Little darling, it seems like years since it’s been clear

Here comes the snow, here comes the snow
And I say it’s all right
Here comes the snow, here comes the snow
It’s all right, it’s all right

And with the snow, come the Darwinists, people who are just too dumb to be allowed outside on their own…

jul 16 emerald lakes rescue

Finally…

severe 31 Jul 16

…with more to come…

…winter is here…

Woke up to snow at home this morning…mainly windblown but nice to see it making the effort…slushy snow on Raurimu Bridge and then increasingly realer snow into National Park Village and then down SH47/48 to Whakapapa…

All images (c) sjponeill.wordpress.com

All images (c) sjponeill.wordpress.com

Even though the plough and grit trucks are out, temperatuires are still below zero in most places…with the ski fields and ski field roads being closed, I’d really suggest people want to stay off the roads unless they really need to be somewhere…

Today’s post as been brought to you by the number 4 and the letters W and D…

DSCF0345

All images (c) sjponeill.wordpress.com

DSCF0346

All images (c) sjponeill.wordpress.com

DSCF0347

All images (c) sjponeill.wordpress.com

DSCF0348

All images (c) sjponeill.wordpress.com

Look Up | The Daily Post

This week is all about taking a moment to check out what’s going on above you. For this week’s challenge, take a moment to look up. Whether it’s the fan above your head at work, your bedroom ceiling, or the night sky, what do you see? Is it familiar? Or does it show you a new perspective on your surroundings?

Source: Look Up | The Daily Post

DSCF0236

Looking up

This dead tree towers over State Highway 4 as it snakes under the Makatote Viaduct between Horopito and National Park Village. I’ve driven this road hundreds of times and only noticed it when i was driving back from my physio appointment yesterday. I’m not sure if it’s the result of a lightning strike but it surely is a candidate for one now…

DSCF0231

DSCF0232

Looking across

The viaduct has been undergoing some serious maintenance the last year or so and the plastic shrouds are to prevent sprays and dust contaminating the environment around the viaduct.

DSCF0248

Looking down!!!

Someone’s clearly had a party!! And dumped the rubbish at the lookout by the viaduct. Most of this is recyclable: bottles, cans, and pizza and beer cartons. That just goes to show how lazy some people are: there is no charge for dumping recycles at the transfer station. Some of the good lads from Downers were there tidying this mess up. A highlight of their day – not!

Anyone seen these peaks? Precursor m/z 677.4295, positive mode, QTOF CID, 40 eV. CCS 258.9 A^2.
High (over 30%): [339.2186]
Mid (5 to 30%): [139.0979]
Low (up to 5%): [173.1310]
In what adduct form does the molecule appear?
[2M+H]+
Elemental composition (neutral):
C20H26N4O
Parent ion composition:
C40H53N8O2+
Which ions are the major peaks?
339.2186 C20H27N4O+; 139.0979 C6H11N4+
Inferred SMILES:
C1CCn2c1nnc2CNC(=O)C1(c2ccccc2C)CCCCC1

DSCF0251

One of the problems we have up here is campers who can’t get their heads around the fact that when the bin’s full, the bin’s full and that doesn’t mean they can just stack the rest of their rubbish beside it. A rubbish bin does not denote a dumping site and this is why all the rubbish bins have been removed from places in the Park like Whakapapa Village: put one out and half an hour later it’ll be buried under a pyramid of rubbish bags.

DSCF0252 These apples were dumped at the side of the lookout car park. Sure, they will eventually break down but that still doesn’t making this blatant dumping OK…

As you drive around the Park, and you see dumping like this, take some pics and report it…even better, if you see someone doing this, take their pic and report them…

Clouds | The Daily Post

Write a new post in response to today’s one-word prompt: Clouds.

Source: Clouds | The Daily Post

Mt Ngauruhoe Summit climb April 2016 -015

As the sun climbs, dew on the slopes evaporates and cloud form beneath you. From the summit of Mount Ngauruhoe.

Raurimu-008

Early morning cloud rests in the low lands around Raurimu.

Tongariro Apr 04 - 1

Mount Ruapehu from the Desert Road

Whakapapa-005

Mounts Ngauruhoe and Tongariro taken from the beginning of the Taranaki Falls track in Whakapapa Village.

DSCF8343

Mount Ngauruhoe from the Chateau golf course.

DSCF9856

Cloud forms off the slopes of Mount Ngauruhoe. This is taken from the summit of Mount Tongariro: 15-20 minutes later we were greyed out.

Disaster | The Daily Post

Write a new post in response to today’s one-word prompt.

Source: Disaster | The Daily Post

…sometimes the measure of success is how well you respond…